So with the scale and breadth of the Star Wars universe and sheer amount of ongoing projects in various stages of development we have to accept that something will slip between the cracks. It happened with the old canon and it has happened (albeit infrequently) with the new one. What matters is how Disney/Lucasfilm/the creators react and how we as fans react.
So the new system isn’t perfect (no rational system could be) and over the next few weeks I’ll be addressing some of the inconsistencies and issues arising from this new system. I’ll look at some of the intentional ones and some of the unintentional ones, the solutions that were used (or could be used), and also various parts of the canon that I believe deserve focus. I’ll also look at the great parts of it, since balance is key in all things.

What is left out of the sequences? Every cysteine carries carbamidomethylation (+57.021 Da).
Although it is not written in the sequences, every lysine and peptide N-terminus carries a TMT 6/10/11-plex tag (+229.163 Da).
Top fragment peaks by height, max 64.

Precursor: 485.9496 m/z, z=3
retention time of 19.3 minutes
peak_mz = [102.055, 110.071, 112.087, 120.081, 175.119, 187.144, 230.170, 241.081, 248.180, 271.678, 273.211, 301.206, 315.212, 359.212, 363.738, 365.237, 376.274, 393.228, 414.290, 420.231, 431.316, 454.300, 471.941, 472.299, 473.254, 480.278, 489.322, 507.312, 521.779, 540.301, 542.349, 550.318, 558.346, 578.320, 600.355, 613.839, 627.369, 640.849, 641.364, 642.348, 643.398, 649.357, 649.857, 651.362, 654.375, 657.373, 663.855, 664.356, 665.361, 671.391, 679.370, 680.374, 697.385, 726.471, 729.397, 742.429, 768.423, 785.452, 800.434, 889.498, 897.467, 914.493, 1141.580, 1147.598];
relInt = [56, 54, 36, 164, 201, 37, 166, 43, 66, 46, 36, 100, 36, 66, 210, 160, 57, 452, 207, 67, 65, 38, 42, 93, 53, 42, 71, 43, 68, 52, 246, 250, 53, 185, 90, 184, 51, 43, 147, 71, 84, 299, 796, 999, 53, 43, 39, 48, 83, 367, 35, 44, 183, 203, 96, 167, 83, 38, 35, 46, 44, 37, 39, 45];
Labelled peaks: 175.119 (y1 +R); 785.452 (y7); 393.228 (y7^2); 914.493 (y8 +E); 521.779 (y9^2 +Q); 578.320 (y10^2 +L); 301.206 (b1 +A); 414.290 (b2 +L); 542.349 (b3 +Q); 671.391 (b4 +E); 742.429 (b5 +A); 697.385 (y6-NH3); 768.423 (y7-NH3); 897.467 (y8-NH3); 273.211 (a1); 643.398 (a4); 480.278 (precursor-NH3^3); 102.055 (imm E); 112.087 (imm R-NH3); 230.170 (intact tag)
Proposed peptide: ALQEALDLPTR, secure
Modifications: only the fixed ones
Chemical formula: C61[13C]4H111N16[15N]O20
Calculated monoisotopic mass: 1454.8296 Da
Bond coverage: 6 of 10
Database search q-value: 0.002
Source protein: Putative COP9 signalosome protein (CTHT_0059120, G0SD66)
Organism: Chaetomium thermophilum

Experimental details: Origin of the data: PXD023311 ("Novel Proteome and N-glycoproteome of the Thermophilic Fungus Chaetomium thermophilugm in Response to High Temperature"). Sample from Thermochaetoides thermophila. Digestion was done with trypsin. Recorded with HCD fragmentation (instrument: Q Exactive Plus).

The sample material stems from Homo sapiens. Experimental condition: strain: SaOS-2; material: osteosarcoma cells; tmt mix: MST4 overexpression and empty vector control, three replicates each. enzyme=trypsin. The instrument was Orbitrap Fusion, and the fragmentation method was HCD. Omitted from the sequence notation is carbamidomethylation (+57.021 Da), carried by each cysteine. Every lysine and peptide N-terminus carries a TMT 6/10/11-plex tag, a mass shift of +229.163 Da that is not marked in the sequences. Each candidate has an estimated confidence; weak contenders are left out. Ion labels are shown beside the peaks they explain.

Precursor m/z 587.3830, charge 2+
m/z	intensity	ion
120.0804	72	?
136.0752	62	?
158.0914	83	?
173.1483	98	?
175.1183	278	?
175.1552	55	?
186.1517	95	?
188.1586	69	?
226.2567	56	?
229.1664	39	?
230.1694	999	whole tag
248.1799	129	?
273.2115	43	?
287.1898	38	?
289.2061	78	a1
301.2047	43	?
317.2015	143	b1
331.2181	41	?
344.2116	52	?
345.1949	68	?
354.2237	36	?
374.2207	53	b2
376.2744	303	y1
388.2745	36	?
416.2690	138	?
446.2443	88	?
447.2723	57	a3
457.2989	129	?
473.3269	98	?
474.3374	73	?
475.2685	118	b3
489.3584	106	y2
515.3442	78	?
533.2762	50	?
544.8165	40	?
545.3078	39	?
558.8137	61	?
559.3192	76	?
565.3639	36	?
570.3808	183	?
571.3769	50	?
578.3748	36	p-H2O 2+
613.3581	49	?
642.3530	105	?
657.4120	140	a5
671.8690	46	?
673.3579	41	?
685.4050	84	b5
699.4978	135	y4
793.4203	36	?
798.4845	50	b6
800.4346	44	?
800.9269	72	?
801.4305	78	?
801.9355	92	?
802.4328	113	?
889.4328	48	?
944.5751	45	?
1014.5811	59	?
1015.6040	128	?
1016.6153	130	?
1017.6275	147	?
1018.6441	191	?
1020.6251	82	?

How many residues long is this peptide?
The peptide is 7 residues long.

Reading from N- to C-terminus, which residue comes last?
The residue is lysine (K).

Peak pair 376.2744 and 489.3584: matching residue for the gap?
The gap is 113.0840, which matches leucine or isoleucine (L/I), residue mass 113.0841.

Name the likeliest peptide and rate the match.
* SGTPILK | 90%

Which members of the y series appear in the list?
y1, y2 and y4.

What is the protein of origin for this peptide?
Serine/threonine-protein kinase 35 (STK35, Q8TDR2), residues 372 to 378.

Binding the Galaxy Together
Why does canon matter to Star Wars though and isn’t fiction just that? Fictional. So why should we care so much that one story about knights fighting a droid army matches up with a separate story about a princess on a planet-killing space station?
Without this consistency every piece of Star Wars becomes a separate ‘what if?’ that coincidentally uses similar characters and planets, which isn’t always particularly compelling, because that’s all fiction is, people saying ‘what if?’ and writing a story on that. If Star Wars has no unity, no timeline or cohesion then it just becomes Lucasfilm and Disney paying people to write fan-fiction.
It’s the weight that comes with the story; the adding to the pantheon of Star Wars, that work brought to the universe matters, to us as fans and to Star Wars as a concept, that makes it mean so much. Knowing that a story is what ‘actually’ happened, even within the confines of fiction, is what gives it weight.